iii) Regulation of gene expression

Because viral genomes are small with limited protein encoding ability, viruses require host transcriptional and translational machineries to complete their replication cycle. Furthermore, the alphaviruses, including CHIKV, induce the cessation of host transcription/translation in infected cells [77], [78], [79]. Here, several proteins involved in mRNA processing and translation, including transcription factors (TFAM, PNN), splicing factors (SRRM2, SF32B2, U2AF1, RMB17, PHF5A,) and translation initiation factors (EIF3H and EIF3K) were differentially expressed (Figure 6). Apart from SRRM2 and PNN, all these proteins were down-regulated and up-regulated at early and late time points (i.e., LT and LP), respectively. The early down-regulation of proteins regulating gene expression and/or translation was reported in previous proteomic studies using CHIKV-infected cells [21], [22]. The differential expression of splicing and translation proteins, including EIF3, has also been detected following infection with other viruses [26], [80].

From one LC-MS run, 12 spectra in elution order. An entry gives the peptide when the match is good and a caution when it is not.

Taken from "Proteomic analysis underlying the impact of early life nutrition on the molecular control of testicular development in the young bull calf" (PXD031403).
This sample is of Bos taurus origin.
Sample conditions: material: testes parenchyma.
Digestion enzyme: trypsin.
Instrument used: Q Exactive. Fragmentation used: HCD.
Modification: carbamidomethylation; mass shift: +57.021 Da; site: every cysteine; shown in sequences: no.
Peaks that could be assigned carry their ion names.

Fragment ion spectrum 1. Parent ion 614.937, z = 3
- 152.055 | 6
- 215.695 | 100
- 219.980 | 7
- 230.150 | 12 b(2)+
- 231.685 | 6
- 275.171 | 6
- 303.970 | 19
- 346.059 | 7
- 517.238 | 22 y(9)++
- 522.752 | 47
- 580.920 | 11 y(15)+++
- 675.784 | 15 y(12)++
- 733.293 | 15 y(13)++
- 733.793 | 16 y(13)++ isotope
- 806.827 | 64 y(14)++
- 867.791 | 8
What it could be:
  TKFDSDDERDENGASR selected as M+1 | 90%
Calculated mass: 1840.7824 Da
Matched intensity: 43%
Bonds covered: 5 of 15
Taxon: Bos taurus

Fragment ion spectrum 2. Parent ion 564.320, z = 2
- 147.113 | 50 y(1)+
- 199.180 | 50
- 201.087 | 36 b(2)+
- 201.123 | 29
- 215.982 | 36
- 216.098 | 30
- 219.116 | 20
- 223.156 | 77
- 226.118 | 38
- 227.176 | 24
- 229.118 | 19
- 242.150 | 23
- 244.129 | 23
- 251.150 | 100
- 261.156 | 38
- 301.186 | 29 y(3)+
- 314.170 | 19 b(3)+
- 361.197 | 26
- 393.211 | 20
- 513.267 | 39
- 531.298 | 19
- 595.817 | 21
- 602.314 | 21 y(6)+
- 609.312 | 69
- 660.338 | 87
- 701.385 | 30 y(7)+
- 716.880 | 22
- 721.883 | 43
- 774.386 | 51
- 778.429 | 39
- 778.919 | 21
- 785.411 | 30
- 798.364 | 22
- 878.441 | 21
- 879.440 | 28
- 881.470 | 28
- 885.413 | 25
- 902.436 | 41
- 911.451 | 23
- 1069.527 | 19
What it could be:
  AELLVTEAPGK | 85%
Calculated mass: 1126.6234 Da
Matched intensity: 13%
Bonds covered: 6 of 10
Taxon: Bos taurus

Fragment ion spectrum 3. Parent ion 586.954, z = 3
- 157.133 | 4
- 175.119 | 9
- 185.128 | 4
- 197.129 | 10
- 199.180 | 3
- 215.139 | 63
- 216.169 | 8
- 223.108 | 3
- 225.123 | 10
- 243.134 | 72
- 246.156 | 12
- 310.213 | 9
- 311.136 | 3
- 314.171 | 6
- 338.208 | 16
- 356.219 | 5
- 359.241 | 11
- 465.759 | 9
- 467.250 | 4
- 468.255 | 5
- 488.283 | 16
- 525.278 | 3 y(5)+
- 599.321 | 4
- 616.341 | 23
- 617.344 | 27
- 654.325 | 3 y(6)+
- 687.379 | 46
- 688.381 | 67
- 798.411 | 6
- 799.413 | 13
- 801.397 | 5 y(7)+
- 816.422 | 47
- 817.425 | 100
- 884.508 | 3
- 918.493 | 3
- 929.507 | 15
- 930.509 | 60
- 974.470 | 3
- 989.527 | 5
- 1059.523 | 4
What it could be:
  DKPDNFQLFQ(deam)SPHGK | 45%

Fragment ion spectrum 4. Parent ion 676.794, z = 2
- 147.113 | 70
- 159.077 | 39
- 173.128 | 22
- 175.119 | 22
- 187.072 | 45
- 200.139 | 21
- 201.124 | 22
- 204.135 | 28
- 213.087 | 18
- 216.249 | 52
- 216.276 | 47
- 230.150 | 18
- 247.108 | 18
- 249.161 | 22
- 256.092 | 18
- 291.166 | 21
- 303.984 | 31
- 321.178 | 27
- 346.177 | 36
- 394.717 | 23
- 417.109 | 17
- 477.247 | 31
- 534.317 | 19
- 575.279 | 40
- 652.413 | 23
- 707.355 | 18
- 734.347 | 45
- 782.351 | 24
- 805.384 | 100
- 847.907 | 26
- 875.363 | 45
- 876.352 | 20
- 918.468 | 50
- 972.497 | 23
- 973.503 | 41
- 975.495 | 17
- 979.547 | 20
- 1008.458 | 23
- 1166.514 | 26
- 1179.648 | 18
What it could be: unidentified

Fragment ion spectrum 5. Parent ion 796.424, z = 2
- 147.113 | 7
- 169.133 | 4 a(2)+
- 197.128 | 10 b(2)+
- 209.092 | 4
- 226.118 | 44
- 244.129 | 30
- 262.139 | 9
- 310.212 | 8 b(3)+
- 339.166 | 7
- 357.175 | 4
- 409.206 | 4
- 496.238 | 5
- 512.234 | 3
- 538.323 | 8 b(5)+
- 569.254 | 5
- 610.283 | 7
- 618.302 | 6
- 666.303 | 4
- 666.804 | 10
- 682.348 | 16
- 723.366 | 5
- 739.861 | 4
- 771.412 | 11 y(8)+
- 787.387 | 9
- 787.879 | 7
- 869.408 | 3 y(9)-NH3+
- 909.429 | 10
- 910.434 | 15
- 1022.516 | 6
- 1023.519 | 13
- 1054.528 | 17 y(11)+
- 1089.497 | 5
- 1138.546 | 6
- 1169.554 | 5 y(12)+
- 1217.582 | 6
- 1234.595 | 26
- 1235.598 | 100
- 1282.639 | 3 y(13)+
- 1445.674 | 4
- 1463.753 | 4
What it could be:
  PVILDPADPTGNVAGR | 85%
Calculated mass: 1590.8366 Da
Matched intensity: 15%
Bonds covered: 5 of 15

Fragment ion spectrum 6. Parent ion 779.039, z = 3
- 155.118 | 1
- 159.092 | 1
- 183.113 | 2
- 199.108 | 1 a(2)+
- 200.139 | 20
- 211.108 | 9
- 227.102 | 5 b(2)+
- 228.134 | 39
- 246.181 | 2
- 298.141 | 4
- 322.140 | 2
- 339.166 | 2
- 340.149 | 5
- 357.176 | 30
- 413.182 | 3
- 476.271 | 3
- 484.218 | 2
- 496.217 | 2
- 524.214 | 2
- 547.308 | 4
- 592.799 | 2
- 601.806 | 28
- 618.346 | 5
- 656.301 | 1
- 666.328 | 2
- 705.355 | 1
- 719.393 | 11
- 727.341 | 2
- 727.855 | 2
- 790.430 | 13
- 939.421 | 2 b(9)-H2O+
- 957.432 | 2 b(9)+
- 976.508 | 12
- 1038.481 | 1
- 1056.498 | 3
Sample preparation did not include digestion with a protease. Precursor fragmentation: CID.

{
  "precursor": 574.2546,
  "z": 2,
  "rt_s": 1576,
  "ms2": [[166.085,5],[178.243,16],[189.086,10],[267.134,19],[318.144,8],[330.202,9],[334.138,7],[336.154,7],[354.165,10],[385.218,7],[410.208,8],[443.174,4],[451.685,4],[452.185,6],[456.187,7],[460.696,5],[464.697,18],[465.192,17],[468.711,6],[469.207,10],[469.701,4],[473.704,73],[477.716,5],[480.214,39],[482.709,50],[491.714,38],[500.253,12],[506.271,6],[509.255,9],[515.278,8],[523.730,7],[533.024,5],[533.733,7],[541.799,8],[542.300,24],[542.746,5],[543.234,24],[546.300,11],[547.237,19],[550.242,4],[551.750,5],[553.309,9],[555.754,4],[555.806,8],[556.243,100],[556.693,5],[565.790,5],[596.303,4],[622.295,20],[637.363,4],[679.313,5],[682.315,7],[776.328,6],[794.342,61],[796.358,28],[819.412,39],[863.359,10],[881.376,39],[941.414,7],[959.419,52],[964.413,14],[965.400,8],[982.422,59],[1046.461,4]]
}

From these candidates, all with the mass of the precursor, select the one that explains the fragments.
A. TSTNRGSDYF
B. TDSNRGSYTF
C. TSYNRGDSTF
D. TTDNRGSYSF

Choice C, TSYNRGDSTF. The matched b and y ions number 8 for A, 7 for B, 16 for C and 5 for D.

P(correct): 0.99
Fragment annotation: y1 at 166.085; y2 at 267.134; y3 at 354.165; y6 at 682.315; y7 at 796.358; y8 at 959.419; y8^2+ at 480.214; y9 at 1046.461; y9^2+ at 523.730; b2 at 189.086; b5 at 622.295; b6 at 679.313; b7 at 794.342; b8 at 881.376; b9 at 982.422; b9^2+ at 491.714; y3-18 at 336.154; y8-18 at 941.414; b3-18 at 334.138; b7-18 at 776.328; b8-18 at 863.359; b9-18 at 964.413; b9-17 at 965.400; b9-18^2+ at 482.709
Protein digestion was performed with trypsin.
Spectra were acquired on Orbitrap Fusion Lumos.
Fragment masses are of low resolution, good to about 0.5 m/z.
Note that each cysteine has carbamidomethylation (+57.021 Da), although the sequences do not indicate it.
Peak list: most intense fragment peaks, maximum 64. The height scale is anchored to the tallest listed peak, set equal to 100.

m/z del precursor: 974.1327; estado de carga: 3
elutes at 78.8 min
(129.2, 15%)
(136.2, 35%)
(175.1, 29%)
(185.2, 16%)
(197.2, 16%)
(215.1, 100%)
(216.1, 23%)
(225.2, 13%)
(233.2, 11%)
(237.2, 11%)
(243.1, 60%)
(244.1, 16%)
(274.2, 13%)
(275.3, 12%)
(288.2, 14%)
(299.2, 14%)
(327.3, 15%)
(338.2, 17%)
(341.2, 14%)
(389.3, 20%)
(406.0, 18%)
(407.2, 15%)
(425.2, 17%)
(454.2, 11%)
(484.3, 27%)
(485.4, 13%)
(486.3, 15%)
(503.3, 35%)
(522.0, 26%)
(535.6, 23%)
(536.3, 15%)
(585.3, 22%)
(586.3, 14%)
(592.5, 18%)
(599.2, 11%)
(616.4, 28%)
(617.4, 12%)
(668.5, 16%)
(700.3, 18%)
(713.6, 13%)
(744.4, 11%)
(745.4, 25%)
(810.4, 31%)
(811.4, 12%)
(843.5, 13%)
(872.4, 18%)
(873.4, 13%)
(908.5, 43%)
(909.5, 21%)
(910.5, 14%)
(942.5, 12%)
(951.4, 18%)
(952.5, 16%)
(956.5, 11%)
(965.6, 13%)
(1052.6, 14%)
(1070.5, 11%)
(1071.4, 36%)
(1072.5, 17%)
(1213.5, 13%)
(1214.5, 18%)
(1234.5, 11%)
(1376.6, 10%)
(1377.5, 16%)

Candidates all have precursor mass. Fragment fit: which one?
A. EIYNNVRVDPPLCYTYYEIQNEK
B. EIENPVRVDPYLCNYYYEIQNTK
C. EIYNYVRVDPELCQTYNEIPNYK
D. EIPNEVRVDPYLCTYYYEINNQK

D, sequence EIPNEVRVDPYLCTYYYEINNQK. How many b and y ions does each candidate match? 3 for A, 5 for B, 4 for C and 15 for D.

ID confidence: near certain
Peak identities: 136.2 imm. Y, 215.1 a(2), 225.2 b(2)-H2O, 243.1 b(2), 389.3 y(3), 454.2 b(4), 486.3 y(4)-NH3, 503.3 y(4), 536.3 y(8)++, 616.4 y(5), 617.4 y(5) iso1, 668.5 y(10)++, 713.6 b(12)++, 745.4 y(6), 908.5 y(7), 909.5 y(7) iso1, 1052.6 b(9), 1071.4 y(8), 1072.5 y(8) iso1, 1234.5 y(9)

Altogether, these data supported that CHIKV infection, similar to infection with other viruses, perturbed the host protein synthesis machinery at different levels: transcription/translation and maturation, which could explain the down-regulation and up-regulation of the differentially expressed proteins at the early and late stages of the infection, respectively (Figure 6). Further studies on these regulators of gene expression will elucidate their contribution to CHIKV pathogenesis.

iv) Modulation of the ubiquitin-proteasome pathway (UPP)